The Government came under fire this week for scrapping the collection and publication of data on the proportion of school-leavers from state and independent schools intending to enter higher education.
Jeff Rooker, the former Labour higher education spokesman, said it was "quite unaccepatable" that the School Examinations Survey, through which the information was compiled, had been abandoned.
Statistics gathered by the annual survey in the 1980s had shown that students from the independent sector were about five times more likely to go to college than those from state schools, Mr Rooker said. By 1991, the ratio was about four to one.
But Mr Rooker's attempts to update this information were met with a reply in the House of Commons from schools under secretary Robin Squire that the Government no longer collected the data, which gave a percentage of school leavers planning to take a degree or teacher training course for both the state and independent sectors. Mr Squire said: "The decision to abandon the SES is part of a move towards securing the department's examination statistics directly from the examination boards and groups. The new source provides more comprehensive and accurate figures, although it cannot identify school leavers."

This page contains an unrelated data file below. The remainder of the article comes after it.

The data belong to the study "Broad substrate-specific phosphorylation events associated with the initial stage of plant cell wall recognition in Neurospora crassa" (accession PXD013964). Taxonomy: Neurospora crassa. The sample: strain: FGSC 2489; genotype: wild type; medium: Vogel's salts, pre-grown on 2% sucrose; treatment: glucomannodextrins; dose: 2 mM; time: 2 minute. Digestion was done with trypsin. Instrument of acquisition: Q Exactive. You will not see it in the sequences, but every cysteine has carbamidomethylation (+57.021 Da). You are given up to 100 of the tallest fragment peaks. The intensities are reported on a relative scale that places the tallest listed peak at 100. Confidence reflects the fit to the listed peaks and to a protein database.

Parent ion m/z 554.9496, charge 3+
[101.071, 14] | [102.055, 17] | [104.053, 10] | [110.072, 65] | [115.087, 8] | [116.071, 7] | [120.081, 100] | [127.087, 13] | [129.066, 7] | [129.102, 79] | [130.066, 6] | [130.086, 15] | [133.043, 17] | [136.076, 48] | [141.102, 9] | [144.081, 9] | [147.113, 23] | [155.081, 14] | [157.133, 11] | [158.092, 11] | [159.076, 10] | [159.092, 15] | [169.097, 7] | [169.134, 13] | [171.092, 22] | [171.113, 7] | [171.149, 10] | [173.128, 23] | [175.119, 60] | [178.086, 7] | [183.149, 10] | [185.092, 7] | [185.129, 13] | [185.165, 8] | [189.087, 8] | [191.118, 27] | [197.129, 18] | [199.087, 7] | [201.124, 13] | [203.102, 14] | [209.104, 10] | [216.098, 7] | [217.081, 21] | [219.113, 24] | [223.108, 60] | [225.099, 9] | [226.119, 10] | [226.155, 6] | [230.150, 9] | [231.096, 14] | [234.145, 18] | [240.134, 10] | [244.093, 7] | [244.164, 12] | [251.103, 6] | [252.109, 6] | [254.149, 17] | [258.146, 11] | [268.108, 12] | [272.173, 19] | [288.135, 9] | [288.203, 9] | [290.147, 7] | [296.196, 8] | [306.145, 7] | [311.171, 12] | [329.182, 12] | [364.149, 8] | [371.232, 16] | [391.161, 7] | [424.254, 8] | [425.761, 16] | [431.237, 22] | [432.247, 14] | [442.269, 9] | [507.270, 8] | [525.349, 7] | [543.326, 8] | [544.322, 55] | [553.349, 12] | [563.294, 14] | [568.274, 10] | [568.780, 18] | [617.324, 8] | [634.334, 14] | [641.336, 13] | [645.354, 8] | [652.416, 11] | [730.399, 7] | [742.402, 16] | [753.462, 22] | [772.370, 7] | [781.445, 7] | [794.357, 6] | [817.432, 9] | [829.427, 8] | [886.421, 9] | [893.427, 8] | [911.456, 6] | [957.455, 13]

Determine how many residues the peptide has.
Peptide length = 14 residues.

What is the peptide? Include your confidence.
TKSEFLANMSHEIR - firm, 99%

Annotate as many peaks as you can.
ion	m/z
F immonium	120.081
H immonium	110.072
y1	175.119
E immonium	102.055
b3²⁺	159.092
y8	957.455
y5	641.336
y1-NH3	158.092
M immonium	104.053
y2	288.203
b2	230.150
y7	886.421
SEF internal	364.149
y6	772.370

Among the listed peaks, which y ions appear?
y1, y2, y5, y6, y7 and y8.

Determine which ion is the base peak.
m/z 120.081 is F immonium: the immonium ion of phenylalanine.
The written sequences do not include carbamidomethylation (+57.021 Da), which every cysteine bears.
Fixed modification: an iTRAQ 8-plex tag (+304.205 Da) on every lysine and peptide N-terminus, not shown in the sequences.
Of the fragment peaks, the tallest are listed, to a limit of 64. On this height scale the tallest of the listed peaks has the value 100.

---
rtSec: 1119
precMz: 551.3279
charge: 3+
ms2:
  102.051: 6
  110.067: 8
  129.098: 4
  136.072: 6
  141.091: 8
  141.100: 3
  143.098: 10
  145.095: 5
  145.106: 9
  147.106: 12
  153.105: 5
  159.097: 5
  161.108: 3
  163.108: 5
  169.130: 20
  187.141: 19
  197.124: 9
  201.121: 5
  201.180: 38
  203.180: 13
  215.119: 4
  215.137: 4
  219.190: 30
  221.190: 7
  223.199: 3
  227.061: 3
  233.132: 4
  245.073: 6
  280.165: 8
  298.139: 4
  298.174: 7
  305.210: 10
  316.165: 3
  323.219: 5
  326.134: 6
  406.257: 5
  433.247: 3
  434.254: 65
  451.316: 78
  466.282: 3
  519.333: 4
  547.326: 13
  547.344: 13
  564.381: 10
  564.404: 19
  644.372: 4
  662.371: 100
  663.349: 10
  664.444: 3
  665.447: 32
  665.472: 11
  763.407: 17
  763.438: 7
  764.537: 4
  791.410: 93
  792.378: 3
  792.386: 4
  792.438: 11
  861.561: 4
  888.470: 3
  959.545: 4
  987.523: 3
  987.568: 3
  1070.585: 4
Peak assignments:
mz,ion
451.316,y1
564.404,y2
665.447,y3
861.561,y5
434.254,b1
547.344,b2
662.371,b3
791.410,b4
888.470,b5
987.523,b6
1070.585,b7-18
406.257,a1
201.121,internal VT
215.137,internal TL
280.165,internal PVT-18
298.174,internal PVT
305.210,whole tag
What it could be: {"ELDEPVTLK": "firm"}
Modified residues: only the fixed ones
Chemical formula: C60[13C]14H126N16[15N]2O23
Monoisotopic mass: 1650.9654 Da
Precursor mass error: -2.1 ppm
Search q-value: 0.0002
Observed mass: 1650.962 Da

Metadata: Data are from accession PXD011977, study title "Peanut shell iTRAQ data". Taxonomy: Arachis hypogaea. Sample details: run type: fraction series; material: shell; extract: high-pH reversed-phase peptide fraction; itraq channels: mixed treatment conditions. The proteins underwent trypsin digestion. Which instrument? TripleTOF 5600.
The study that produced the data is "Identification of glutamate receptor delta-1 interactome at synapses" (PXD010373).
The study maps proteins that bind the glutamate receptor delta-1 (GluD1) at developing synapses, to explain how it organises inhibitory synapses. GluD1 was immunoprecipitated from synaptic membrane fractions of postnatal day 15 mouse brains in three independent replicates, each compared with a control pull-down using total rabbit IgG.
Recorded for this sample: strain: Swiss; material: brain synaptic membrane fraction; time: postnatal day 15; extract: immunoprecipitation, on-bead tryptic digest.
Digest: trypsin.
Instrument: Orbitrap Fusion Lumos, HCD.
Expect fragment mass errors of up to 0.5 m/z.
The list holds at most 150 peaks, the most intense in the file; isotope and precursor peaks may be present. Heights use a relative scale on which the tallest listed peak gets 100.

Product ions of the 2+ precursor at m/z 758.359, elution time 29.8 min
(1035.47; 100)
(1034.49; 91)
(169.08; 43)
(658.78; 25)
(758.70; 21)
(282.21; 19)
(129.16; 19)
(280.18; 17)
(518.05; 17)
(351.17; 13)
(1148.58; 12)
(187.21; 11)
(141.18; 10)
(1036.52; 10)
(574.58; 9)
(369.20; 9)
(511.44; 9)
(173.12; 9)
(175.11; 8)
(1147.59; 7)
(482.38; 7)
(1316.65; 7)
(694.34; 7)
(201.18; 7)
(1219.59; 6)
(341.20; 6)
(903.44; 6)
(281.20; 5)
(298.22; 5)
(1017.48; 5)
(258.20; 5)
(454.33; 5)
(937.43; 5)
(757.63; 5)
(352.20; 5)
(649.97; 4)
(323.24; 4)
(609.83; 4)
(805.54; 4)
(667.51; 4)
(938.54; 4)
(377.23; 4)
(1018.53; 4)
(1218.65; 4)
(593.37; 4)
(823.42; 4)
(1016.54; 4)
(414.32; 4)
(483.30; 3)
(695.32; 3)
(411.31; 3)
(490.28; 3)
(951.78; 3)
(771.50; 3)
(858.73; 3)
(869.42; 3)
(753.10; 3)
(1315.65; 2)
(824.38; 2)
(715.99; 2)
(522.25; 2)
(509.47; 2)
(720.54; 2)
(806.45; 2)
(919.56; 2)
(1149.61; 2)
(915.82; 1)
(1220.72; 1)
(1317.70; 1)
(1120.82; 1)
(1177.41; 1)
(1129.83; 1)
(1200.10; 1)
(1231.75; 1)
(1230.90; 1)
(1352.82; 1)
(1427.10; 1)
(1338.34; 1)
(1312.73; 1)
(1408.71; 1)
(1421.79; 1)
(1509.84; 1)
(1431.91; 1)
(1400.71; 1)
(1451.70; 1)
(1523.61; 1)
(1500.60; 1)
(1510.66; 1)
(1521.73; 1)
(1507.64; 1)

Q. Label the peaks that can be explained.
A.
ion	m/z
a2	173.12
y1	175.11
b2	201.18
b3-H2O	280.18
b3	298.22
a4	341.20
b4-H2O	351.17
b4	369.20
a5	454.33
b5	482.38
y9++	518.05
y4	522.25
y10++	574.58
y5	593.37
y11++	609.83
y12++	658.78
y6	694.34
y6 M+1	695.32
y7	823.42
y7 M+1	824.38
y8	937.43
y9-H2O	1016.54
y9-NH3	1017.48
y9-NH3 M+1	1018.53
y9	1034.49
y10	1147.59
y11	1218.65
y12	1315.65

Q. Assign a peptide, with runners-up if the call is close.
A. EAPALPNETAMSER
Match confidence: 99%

He added that there were "significant cost savings" to be realised once the SES had been discontinued, which helped offset the added burden on schools in providing data for the school and college performance tables, published this week.
Mr Rooker said the decision meant the loss of a "valuable social and educational indicator of how the public resource of higher education is being used". He added: "Expansion of entry to higher education cannot hide the fact that it appears places can be bought via the independent sector. It is essential that the situation can be monitored."